Academic, active researcher, chartered psychologist, coach and coaching supervisor, Tatiana Bachkirova has a packed professional life. Yet, 20 years ago she arrived in the UK, a shy teacher with very little English. She tells Liz Hall how she finally found her voice

Tatiana Bachkirova is one of the foremost academics and researchers in the coaching profession, unafraid to speak up for what she believes and to challenge where she feels challenge is due. But she hasn’t always been so outspoken.

Before she had cancer, for which she was given the all clear last autumn, her shyness had held her back:

“I am officially a cancer survivor. It was a milestone. Strangely enough, before it I was shy and nervous and hesitant about speaking out and speaking up and being out there, but after that, I lost the fears and thought it’s OK to say what is important for me. The nature of coaching is that you take the hard things and make them into something that could be helpful.”

Bachkirova, Reader in Coaching Psychology at Oxford Brookes University, in the UK, teaching and supervising on its MA and Doctoral programmes in Coaching and Mentoring, believes that the willingness to critique is inherent in the role of the academic. Yet, she believes that in current dialogues in the profession, the voices of academics are not being heard enough. This is one of the passions she is now happy to speak up about.

She is also passionate about supervision – her article on this for Coaching at Work (vol 6, issue 5) saw her win the runner-up prize in the Best Thought Leadership article category in 2013. Her book, Developmental Coaching: Working with the Self (OUP, 2011), which offers an in-depth psychological perspective, has been a source of great pride, partly because of her battle with cancer. “I wrote the book in nine months after the operation. It was like giving birth to a baby, a special one.

“For me, developmental coaching is very important; I had been thinking about it for a long time.

“I always saw coaching as an amazing opportunity. I know it started to develop people in business and in organisations, but I always saw this opportunity to develop and help people have this depth of understanding.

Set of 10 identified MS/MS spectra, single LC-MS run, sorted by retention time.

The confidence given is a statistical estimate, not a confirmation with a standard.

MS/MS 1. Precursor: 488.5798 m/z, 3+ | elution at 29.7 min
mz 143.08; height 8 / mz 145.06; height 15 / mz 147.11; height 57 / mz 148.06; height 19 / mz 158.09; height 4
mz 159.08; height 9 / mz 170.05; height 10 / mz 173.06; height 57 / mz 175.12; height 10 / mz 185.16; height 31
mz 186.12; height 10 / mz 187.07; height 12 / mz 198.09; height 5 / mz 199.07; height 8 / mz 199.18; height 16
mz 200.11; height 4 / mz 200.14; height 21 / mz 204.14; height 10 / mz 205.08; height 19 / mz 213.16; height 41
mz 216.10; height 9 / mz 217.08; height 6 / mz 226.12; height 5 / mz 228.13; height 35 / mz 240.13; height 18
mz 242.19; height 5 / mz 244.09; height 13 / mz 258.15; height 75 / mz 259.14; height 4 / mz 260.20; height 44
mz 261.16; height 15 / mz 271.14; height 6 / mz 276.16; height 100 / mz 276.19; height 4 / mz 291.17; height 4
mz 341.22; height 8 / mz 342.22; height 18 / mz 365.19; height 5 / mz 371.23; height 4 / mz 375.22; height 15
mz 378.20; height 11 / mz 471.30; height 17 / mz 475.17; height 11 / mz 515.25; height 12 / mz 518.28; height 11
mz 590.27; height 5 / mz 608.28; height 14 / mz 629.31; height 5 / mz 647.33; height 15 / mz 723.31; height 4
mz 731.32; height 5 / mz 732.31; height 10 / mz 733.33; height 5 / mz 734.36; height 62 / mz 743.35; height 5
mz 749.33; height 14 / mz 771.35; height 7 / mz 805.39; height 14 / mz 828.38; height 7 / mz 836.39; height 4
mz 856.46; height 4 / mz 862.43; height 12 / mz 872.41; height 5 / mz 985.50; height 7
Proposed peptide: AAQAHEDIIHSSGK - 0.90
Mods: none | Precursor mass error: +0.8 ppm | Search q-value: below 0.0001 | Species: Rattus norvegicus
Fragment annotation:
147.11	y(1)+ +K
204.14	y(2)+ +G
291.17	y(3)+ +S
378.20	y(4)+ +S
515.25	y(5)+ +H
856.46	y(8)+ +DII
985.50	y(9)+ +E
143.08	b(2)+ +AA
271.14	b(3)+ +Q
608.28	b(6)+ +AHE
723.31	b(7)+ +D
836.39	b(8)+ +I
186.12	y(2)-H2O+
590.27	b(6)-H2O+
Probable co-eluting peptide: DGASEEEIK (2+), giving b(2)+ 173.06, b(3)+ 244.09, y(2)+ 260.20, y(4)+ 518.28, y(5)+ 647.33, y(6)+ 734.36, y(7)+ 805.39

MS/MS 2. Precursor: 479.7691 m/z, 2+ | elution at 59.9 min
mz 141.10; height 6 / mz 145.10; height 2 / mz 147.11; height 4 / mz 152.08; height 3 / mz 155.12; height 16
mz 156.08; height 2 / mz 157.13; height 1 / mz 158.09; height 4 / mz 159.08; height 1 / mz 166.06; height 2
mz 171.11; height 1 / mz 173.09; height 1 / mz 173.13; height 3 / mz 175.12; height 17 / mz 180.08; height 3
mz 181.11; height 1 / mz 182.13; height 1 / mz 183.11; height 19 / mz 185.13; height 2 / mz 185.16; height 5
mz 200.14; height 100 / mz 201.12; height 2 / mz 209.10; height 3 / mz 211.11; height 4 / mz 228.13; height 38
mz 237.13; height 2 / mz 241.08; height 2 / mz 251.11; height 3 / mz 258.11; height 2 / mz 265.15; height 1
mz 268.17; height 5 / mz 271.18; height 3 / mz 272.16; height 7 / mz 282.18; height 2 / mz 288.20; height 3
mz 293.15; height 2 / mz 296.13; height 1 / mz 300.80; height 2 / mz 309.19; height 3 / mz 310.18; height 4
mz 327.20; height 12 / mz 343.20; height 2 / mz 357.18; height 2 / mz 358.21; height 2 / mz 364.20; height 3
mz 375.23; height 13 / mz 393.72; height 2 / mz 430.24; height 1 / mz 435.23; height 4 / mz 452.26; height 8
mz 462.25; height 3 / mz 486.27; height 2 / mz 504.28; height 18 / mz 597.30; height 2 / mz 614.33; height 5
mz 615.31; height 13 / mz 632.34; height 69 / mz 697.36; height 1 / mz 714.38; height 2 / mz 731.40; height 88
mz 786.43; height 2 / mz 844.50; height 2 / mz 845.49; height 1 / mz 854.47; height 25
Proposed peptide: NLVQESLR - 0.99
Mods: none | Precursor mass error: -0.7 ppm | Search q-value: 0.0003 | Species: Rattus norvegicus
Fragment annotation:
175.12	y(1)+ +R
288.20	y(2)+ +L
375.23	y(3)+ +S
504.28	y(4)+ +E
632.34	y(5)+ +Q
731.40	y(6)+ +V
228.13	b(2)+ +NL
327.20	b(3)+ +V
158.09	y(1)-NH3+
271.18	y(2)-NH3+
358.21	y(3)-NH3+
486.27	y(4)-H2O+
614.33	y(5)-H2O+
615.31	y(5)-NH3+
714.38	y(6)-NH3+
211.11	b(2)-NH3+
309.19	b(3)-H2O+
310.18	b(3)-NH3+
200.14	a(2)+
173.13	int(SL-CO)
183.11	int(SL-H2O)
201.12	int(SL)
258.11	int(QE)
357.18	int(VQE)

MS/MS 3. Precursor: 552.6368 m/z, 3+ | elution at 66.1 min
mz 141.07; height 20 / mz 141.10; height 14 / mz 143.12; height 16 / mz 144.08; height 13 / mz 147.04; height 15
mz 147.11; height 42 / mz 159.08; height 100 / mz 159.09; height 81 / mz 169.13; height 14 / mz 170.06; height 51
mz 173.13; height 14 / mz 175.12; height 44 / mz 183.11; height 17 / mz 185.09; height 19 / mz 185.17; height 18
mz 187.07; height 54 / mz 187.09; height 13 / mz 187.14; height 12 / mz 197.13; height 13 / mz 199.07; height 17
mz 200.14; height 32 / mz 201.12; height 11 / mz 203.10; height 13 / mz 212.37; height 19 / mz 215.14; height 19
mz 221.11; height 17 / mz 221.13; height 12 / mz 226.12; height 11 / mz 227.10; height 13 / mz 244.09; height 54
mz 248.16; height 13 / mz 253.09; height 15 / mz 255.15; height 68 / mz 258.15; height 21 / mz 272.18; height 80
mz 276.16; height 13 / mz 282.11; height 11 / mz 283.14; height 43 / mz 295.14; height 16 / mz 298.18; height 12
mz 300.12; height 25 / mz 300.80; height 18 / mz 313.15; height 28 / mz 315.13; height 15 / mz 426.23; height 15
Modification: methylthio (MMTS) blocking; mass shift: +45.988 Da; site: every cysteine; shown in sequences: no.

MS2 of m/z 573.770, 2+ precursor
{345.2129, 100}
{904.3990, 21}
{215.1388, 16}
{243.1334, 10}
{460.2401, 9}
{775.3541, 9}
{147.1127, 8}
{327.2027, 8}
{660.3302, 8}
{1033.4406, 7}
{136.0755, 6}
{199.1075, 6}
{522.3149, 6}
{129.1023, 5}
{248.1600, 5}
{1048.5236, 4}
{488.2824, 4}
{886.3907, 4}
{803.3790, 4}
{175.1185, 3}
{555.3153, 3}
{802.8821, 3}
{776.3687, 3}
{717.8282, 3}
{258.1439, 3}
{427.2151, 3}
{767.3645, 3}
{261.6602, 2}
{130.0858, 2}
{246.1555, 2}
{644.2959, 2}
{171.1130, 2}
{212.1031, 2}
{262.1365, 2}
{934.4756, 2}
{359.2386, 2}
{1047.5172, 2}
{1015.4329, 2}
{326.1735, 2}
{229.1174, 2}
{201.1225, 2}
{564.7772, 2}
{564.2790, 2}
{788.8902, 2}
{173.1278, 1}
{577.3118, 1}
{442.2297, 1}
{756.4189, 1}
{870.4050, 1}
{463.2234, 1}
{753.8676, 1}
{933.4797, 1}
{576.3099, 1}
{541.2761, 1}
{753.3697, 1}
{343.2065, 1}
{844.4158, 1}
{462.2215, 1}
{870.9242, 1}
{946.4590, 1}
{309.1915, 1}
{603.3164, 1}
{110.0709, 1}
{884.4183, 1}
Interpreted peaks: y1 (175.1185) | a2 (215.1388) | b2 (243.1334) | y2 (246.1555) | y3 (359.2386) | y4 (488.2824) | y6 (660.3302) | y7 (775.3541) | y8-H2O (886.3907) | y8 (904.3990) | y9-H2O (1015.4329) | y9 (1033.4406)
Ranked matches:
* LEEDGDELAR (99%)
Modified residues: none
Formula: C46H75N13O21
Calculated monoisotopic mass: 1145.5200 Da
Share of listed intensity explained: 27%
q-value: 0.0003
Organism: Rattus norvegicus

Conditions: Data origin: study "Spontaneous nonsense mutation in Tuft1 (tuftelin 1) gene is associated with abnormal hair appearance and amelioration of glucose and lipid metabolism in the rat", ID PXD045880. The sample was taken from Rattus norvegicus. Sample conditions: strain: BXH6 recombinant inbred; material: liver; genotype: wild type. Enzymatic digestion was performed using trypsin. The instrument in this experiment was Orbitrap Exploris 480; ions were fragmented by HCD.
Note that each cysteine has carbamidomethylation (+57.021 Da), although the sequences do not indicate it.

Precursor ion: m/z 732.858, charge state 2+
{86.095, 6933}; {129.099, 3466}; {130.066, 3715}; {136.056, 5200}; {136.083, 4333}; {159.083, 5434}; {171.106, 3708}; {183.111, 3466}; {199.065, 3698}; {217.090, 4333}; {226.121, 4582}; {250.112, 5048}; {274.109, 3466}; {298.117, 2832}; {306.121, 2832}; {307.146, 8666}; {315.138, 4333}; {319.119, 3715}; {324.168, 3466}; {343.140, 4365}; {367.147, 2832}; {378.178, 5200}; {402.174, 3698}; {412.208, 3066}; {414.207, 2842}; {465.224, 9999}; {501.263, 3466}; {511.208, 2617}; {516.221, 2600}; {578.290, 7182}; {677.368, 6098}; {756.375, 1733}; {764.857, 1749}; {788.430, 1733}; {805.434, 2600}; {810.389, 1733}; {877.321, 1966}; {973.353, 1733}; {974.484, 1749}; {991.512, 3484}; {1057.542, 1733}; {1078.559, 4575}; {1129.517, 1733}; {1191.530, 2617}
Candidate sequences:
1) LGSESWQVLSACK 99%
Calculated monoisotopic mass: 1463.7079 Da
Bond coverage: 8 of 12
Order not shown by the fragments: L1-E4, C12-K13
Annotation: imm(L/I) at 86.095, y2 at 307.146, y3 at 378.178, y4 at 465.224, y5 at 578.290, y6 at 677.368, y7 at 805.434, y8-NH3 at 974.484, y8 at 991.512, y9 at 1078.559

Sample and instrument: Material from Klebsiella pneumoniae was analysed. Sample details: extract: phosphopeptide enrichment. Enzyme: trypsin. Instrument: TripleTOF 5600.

“I wanted to advocate the need for coaching to not only be business-oriented, but development-oriented…that is one of my passions. [Coaching offers] an opportunity for people to grow, [whether they have] a business or not. I have nothing against business, but often [it’s about] short-term needs – even for the organisation.

“If people develop, the organisation develops, [particularly if] the organisation is progressive.”

Bachkirova may once have been shy, but she never lacked courage, resilience and optimism.

Twenty years ago, and with very little English, she moved to the UK from Russia, leaving behind an established teaching career, so that her son, born with a congenital condition, could get the operations he needed. Initially she relied on her (then) husband, who spoke good English. Yet, despite her limited English, she also went for a job interview, teaching at the Bournemouth
and Poole College of Further Education, offering to work for free if needs be. Both moves paid off – her son’s treatment was a success and she was offered a job.

“[The employers] were terrified by my style, but strangely enough, they called me to ask if I would like to teach on the City & Guilds counselling skills course. After that I was invited to teach on the Diploma in Counselling programme and other psychology-based courses for another department.

“Giving two-hour psychology lectures was most exciting and gave me a huge boost.”

Soon she started working with clients and took a course in Advanced Transpersonal Psychotherapy in Sussex, also in the south of England.

However, even though she was busy with this teaching and with her counselling practice, she found herself thinking, “I can’t cope, I really need a full-time job.”

An opportunity arose at Oxford Brookes University in 1998 for a research fellow in lifelong learning. “I’d visited Oxford and I remember thinking that if I have a chance to live anywhere it would be Oxford as it’s exciting and the university atmosphere reminded me of my time at St Petersburg, which I loved.”

She joined Westminster Institute of Education at Oxford Brookes as a research fellow in lifelong learning, and ended up helping Elaine Cox set up the MA in Coaching and Mentoring.

They started developing it in 1999, got it validated in 2000 and had the first cohort in 2001.

Even at the beginning, Bahckirova says, “I was absolutely excited and the people who came to study on the first cohort, I was so much in admiration of them.